Encyclopedia of Clinical Neuropsychology

2018 Edition
| Editors: Jeffrey S. Kreutzer, John DeLuca, Bruce Caplan

Body Dysmorphic Disorder

  • Amma A. AgyemangEmail author
Reference work entry
DOI: https://doi.org/10.1007/978-3-319-57111-9_9178




Previously known a dysmorphia, body dysmorphic disorder (BDD) is an obsessive-compulsive disorder (OCD)-related condition characterized by a preoccupation with one or more perceived defects or flaws in one’s physical appearance that are not observable or appear slight to others. The disorder is manifested through repetitive behaviors such as excessive grooming, skin picking, or mental acts such as comparing one’s appearance to others, in efforts to assuage appearance concerns. Muscle dysmorphia is a subtype of BDD, in which there is a preoccupation with one’s body build being too small or insufficiently muscular.


The disorder is classified with the obsessive-compulsive and related disorders in the Diagnostic and Statistical Manual of Mental Disorders (5th ed.; DSM-5; American Psychiatric Association 2013).

Current Knowledge


National prevalence rates of BDD range from 1.7% to 2.4%, with higher rates in outpatient (1–8-6.7%) and...

This is a preview of subscription content, log in to check access.

References and Readings

  1. American Psychiatric Association. (2013). Diagnostic and statistical manual of mental disorders (DSM-5 ®). Washington, DC: American Psychiatric Association.CrossRefGoogle Scholar
  2. Enander, J., Andersson, E., Mataix-Cols, D., Lichtenstein, L., Alström, K., Andersson, G., ... & Rück, C. (2016). Therapist guided internet based cognitive behavioural therapy for body dysmorphic disorder: Single blind randomised controlled trial. BMJ, 352, i241.Google Scholar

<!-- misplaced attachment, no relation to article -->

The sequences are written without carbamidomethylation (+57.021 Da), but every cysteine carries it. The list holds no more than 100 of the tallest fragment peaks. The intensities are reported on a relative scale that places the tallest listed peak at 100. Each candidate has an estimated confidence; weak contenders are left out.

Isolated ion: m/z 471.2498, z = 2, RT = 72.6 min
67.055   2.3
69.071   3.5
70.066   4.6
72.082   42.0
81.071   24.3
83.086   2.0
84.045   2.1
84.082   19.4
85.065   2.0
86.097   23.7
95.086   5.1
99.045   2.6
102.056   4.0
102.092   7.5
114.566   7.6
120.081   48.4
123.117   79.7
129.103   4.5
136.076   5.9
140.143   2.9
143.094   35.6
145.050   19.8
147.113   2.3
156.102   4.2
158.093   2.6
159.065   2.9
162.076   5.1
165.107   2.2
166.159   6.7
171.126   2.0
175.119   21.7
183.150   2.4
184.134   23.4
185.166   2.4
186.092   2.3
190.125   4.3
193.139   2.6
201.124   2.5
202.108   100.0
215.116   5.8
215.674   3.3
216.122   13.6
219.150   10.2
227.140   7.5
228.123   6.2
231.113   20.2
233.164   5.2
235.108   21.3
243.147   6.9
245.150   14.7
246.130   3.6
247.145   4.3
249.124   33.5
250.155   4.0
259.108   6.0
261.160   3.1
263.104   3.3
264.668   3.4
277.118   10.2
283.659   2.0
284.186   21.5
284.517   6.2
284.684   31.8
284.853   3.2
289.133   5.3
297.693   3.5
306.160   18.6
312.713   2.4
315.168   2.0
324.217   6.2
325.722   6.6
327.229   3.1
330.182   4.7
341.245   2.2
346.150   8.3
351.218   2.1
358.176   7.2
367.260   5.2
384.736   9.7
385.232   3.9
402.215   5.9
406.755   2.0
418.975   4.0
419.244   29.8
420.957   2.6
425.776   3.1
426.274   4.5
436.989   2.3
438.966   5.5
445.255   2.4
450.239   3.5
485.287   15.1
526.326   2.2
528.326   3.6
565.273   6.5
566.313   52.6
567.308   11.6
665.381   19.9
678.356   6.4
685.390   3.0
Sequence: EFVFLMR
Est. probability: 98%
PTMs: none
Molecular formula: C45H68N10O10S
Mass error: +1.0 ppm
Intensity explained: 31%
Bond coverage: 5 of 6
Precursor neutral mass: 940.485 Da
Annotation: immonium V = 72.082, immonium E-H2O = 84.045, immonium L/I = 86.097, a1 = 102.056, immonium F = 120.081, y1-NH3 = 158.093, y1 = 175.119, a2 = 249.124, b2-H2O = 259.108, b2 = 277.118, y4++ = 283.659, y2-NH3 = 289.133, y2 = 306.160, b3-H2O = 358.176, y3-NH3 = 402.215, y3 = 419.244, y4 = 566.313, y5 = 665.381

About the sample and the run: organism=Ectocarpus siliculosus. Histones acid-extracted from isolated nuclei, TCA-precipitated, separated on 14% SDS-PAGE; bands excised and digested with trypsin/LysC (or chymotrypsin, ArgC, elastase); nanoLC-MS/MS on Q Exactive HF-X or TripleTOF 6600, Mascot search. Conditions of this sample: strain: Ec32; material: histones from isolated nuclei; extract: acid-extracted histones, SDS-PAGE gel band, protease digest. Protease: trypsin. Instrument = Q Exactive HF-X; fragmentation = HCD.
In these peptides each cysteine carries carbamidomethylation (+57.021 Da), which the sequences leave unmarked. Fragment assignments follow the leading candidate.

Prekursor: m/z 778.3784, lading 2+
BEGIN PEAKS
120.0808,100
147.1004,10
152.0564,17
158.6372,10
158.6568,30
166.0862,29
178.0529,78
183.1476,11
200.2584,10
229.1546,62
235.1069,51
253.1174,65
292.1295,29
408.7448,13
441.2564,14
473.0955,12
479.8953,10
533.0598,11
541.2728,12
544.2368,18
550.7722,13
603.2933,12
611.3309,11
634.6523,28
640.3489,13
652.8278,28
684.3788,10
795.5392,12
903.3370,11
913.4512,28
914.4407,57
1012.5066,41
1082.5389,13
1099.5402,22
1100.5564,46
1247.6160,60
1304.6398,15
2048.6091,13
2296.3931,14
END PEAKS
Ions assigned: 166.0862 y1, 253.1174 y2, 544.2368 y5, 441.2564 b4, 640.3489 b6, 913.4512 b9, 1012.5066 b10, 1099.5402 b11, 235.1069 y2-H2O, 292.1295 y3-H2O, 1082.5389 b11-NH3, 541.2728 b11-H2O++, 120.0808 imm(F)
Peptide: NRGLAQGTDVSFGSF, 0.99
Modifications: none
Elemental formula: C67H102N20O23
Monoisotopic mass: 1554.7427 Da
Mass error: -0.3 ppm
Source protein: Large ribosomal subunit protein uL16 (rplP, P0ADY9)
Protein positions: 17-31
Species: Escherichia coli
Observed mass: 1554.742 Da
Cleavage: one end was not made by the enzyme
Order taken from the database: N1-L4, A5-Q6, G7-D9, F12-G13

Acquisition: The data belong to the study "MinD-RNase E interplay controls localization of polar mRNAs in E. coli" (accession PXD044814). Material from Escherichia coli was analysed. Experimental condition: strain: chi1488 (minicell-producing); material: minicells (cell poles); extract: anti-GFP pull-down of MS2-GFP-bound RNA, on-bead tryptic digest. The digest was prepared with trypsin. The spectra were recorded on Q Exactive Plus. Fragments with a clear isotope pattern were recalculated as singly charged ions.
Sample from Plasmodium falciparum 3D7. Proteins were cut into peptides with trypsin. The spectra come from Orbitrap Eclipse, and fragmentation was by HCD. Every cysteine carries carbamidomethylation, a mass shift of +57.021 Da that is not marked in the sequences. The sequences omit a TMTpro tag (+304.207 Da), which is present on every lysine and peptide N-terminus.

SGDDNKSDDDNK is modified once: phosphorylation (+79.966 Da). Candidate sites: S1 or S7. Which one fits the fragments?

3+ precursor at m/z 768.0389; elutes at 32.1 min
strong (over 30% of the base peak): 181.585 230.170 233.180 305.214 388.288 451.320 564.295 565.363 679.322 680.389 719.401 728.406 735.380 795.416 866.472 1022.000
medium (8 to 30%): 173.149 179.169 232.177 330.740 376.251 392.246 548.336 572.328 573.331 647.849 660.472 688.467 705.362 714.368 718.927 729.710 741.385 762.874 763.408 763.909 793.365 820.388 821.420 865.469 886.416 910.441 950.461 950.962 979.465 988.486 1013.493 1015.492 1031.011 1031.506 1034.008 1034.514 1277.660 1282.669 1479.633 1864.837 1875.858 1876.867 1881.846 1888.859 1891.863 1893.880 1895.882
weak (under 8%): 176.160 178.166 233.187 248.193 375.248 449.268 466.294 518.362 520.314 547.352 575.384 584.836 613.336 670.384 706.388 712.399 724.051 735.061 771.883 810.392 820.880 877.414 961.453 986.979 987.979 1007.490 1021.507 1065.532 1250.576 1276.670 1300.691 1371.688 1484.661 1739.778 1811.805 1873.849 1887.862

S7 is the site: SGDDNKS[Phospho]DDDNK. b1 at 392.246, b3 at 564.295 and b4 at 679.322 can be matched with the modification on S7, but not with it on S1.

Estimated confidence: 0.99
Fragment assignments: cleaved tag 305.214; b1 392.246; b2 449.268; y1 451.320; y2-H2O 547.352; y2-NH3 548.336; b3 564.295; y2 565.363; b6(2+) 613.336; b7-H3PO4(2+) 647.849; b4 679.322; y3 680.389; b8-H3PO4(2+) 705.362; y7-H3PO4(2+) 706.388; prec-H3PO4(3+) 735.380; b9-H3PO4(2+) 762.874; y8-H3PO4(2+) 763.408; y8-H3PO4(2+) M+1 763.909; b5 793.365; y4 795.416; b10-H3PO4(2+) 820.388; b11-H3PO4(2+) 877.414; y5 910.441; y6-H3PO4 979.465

3. Fang, A., Matheny, N. L., & Wilhelm, S. (2014). Body dysmorphic disorder. Psychiatric Clinics of North America, 37(3), 287–300.PubMedCrossRefPubMedCentralGoogle Scholar
  4. Harrison, A., de la Cruz, L. F., Enander, J., Radua, J., & Mataix-Cols, D. (2016). Cognitive-behavioral therapy for body dysmorphic disorder: A systematic review and meta-analysis of randomized controlled trials. Clinical Psychology Review, 48, 43–51.PubMedCrossRefPubMedCentralGoogle Scholar
  5. Phillips, K. A., & Hollander, E. (2008). Treating body dysmorphic disorder with medication: Evidence, misconceptions, and a suggested approach. Body Image, 5(1), 13–27.PubMedPubMedCentralCrossRefGoogle Scholar
  6. Phillips, K. A., Pinto, A., Menard, W., Eisen, J. L., Mancebo, M., & Rasmussen, S. A. (2007). Obsessive–compulsive disorder versus body dysmorphic disorder: A comparison study of two possibly related disorders. Depression and Anxiety, 24(6), 399–409.PubMedPubMedCentralCrossRefGoogle Scholar
  7. Phillips, K. A., Keshaviah, A., Dougherty, D. D., Stout, R. L., Menard, W., & Wilhelm, S. (2016). Pharmacotherapy relapse prevention in body dysmorphic disorder: A double-blind, placebo-controlled trial. American Journal of Psychiatry, 173(9), 887–895.PubMedCrossRefPubMedCentralGoogle Scholar

Copyright information

© Springer International Publishing AG, part of Springer Nature 2018

Authors and Affiliations

  1. 1.Department of Physical Medicine and RehabilitationVirginia Commonwealth University Medical CenterRichmondUSA